These two authors came to very different conclusions about the long-term effect of divorce on children. Wallerstein’s research concluded that a significant minority of children has permanent scars that linger through adolescence and well into adulthood. Such scars are seen as depression, delinquency, poor grades, fear of failure, fear of commitment, and fear of following their parents’ path. These young adults recall their parents’ divorce as a major trauma in their lives, from which they feel gypped out of a healthy childhood and destined to repeat the pattern, should they marry and have children.
Hetherington’s research reached very different conclusions. While she did find that 25% of children from divorce do have serious social, emotional, or psychological problems (in contrast to only 10% of children from intact families), the great majority (75% to 80%) of children of divorce shows very little long-term damage and, as adults, is functioning well. Specifically, she found that within two years of their parents’ divorce the vast majority of children is doing reasonably well again, and that 70% of divorced parents are living happier lives than they did before divorce. She notes that some women and girls developed competence and strength as a result of the divorce.
Which of these authors has an accurate handle on the effects of divorce on children? Is divorce a formula for children’s doom (as suggested by Wallerstein), or is divorce just one of many traumas that children go through in childhood, with most recovering just fine (as suggested by Hetherington). To answer this question, we need to look at several issues. For one, these two studies had very different methodologies; Wallerstein’s subjective study used a small sample of children who were individually interviewed, intensively and extensively, for thousands of hours over several decades. In contrast, Hetherington studied the objective records of several thousand children over three decades and based her conclusions on statistically analyzed group, rather than individual data. These two respective methods (subjective and objective) yield very different kinds of data, and, in the case of divorce, very different kinds of conclusions. In effect, each study looks at the same elephant, but through different windows. Neither view may be truer than the other, but rather they are different, and perhaps complementary.
However, there is more to the story than their methodologies. It turns out that the question of whether divorce is very bad, or not so bad for children is far too simplistic. Researchers have found that there is a wide range of individual differences as to how children deal with divorce, so that it is not really possible to say how all children will respond to divorce, but only how a particular child will respond to a particular divorce. Moreover, there is a host of external factors that predict the effects of divorce on a given child. These factors include the following:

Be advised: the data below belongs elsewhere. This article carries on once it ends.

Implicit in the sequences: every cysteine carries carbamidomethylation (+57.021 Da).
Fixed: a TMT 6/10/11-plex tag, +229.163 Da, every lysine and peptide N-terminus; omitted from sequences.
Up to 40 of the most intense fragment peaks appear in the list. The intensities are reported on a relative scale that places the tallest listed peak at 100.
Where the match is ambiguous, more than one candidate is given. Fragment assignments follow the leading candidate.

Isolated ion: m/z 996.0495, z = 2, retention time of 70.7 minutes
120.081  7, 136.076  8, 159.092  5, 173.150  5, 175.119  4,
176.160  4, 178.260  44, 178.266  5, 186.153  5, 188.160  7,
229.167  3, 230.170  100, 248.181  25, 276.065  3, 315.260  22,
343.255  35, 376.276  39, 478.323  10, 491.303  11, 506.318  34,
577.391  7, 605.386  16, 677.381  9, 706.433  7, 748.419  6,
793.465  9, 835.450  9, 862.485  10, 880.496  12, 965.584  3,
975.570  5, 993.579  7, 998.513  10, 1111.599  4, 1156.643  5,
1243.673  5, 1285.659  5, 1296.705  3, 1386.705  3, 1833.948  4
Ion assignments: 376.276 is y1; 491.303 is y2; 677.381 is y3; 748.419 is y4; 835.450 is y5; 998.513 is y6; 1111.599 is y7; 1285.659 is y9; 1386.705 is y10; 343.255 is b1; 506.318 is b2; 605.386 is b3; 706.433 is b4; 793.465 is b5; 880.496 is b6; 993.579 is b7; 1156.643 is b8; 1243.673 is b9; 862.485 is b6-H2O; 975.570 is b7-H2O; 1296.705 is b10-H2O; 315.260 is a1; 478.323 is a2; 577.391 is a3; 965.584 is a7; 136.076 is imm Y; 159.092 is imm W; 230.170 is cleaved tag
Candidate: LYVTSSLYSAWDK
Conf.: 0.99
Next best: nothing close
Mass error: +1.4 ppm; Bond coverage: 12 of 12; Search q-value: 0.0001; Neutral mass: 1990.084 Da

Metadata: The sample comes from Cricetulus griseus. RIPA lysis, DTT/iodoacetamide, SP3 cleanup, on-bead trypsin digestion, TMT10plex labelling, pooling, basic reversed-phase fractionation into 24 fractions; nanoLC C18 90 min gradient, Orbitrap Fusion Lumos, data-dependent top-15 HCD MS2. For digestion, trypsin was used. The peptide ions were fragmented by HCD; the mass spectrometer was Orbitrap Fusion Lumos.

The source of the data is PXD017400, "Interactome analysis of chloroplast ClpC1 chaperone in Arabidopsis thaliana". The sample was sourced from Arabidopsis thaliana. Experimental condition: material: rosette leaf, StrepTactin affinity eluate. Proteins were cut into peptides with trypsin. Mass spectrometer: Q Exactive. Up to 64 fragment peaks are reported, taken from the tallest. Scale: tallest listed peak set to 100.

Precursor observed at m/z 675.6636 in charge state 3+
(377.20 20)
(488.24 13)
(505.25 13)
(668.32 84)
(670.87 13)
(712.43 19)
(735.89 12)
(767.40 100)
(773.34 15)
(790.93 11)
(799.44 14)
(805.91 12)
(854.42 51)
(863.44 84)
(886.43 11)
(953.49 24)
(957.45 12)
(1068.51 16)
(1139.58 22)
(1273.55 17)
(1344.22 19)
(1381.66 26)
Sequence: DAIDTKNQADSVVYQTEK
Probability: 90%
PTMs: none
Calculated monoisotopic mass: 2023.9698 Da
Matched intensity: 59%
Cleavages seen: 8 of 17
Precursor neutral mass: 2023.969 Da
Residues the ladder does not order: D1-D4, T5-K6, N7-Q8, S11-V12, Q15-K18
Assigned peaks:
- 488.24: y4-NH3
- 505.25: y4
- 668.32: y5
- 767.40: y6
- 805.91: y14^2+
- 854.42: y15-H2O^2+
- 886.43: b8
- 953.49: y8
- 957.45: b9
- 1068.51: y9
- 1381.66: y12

A) the child’s age at the time of separation (much evidence suggests that younger children are more negatively affected by divorce);
B) the child’s gender (boys have a harder time than girls with social adjustment following divorce);
C) the pre-divorce adjustment of the child (divorce can magnify a child’s poor pre-divorce adjustment, and a child with problems before the divorce can exacerbate the difficulty of the divorce);
D) the custodial parent’s psychological adjustment (maternal depression and anxiety at the beginning of the divorce process predicts later negative emotional and social adjustment in the children);
E) the access and frequency of contact with the non-custodial parent (loss of significant contact with a parent with whom the child had a positive pre-divorce relationship is detrimental to the child);
F) the degree of conflict between the parents (in general, the higher the level of conflict, the worse the outcome for the children; this is a fairly robust finding);
G) the degree of “goodness of fit” between a child’s temperament characteristics and each parent’s tolerance of these characteristics (the better the “fit,” the better the adjustment of the child).
In addition to these, there are many other variables that have been found to influence child adjustment following divorce.
So, in order to properly answer the question “How are children of divorce doing?” we really need to ask of a particular child within a particular divorce, something like: “Which child, of what age, of which divorcing family, with what kind of marital history, with what specific kinds and degrees of pre- and post-separation disputes, with what degree of custodial parent adjustment, with what coping styles, temperament styles, and qualities of parent-child relationships, presented at which times in the divorcing process, within what kinds of time-sharing schedules, etc.?” Only when this series of complex questions is answered can we even begin to predict how a particular child of divorce will turn out.
If we took even the lowest statistic of detriment to children, that of 25% who have significant problems following divorce, this still represents a large number of children, given that half the population of first marriages end in divorce. Because of the importance to the children of keeping the level of inter-parental conflict low and the level of mutual support high, mediation needs to be a first method attempted for resolving differences in divorce. As a society, we need to help divorcing families develop the emotional and financial support systems for maintaining a high quality of continued co-parenting through the divorce process and for the years after. While it can be confusing, the research does guide us to the factors that do make a difference in the adjustment of children. We must take advantage of these findings and proceed to do what we can to optimize the adjustment of our children of divorce.